LGBT marriage rates have increased, but not as much as you might think. Indeed, as the text of the article points out, it may have actually slowed a little after the big push last year when it all became legal.
On June 26, 2015, the Supreme Court issued the Obergefell decision. As would be expected, the number of same-sex marriages has increased, though the rate of increase has slowed.One thing I can't figure out is the two different numbers cited:
Two years after the Supreme Court ruled in Obergefell v. Hodges that states could not prohibit same-sex marriages, 10.2% of lesbian, gay, bisexual or transgender (LGBT) adults in the U.S. are married to a same-sex spouse. That is up from 7.9% in the months prior to the Supreme Court decision in 2015, but only marginally higher than the 9.6% measured in the first year after the ruling.
But then says:
As a result of these shifts, Gallup estimates that 61% of same-sex, cohabiting couples in the U.S. are now married, up from 38% before the Supreme Court legalized same-sex marriage in June 2015, and 49% one year ago.
Anyway, here's someone else's point (Rush Limbaugh): not as many gay people want to get married as everyone seemed to think, so the issue was overblown in many ways. Yes, there were plenty of folks that wanted to get legally married, don't mistake the point, it's just that the storyline overstated that number, and therefore the reach of the "historic" decision was far smaller than the average ally thought. There is data to support that idea in this story:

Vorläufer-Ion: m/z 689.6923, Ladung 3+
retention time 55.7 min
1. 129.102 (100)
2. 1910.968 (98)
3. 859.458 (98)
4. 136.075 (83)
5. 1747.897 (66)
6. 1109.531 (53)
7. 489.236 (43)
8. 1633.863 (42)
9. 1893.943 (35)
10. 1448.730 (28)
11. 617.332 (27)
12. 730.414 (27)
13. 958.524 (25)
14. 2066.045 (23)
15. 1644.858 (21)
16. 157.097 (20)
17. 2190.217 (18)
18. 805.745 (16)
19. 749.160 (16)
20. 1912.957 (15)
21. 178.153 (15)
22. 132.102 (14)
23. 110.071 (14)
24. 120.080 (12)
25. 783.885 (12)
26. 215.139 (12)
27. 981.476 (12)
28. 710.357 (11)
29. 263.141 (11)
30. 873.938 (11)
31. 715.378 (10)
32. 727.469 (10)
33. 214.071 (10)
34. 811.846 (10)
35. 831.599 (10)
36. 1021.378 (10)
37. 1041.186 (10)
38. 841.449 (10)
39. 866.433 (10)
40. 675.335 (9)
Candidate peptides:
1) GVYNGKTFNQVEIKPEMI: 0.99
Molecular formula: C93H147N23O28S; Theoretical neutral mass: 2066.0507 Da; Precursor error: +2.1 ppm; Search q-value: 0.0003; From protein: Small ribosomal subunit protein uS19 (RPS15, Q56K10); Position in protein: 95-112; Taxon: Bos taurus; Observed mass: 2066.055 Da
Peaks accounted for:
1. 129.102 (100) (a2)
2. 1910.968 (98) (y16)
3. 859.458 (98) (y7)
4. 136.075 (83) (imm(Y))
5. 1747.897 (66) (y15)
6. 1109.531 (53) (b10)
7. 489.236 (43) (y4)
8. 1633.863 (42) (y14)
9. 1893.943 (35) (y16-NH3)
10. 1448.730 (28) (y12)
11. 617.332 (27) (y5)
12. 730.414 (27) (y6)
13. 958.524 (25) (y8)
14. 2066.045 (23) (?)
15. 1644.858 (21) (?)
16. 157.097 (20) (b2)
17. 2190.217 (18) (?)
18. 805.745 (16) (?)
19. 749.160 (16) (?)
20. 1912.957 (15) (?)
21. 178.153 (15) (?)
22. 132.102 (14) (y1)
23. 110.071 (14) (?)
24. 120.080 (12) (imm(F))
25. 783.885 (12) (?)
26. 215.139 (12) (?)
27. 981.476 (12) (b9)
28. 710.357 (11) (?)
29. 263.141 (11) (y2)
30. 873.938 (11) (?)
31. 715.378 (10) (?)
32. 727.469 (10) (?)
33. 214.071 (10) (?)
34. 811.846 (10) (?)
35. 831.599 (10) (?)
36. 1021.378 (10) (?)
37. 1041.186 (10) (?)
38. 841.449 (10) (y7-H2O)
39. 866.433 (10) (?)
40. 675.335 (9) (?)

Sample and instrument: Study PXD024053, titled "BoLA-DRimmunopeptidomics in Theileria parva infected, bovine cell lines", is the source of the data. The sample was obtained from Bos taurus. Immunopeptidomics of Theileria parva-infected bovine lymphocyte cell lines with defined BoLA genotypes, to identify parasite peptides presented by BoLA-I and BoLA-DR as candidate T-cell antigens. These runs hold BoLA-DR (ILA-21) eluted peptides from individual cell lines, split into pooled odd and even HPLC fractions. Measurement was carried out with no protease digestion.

An increasing percentage of LGBT adults now identify their marital status as single or never married. That has always been the dominant status among LGBT individuals, but has increased from 47.4% to 55.7% over the last two years.
Now, I immediately noticed a line in the data (my emphasis below) that I am impressed that Gallup chose to include:
LGBT Americans are still more likely to be married to an opposite-sex spouse (13.1%) than a same-sex spouse (10.2%), but the gap is narrowing. According to prior research on LGBT identification, roughly half of those who self-identify as LGBT are bisexual, helping explaining the high proportion of LGBT individuals who are married to opposite-sex partners. Gallup's question does not probe specifically for whether LGBT individuals are lesbian or gay or bisexual or transgender.
With Gallup reporting that according to their research
Overall, 4.3% of U.S. adults identify as lesbian, gay, bisexual or transgender, according to Gallup's latest estimate from its June 2016-June 2017 tracking data. That is up from 3.9% a year ago and 3.4% in Gallup's initial estimate in 2012.I find it interesting that it's still a tiny percentage of the population that was affected by this massive media story (although it's still a largish actual number: 2015 census says 247,773,709 adults, so that's like 10.6 million people), and the subset of that number that got married in light of the Supreme Court decision is pretty small. Let's do some math.
Using the 2015 number above, and that 4.3% percentage according to Gallup, there are approximately
- 10,654,269 adult LGBT people in the US.
- 841,687 married prior to HodgesObergefell (7.9%)
- 1,086,735 married after two years (10.2%)
- so 245,048 adults got married as a result, so far. (this is off by a little, as we are using 2015 numbers, I get that.)
That's .000989% of the adults in the US.
That's a lot of hubbub for a very very small group. I have said that the US Constitution has been described as a document to protect the minority from the tyranny of the majority (not my line, obviously), so this fits into that mold, I guess, but wow, what a lot of attention given to an issue that has a ridiculously tiny reach. Perspective, people.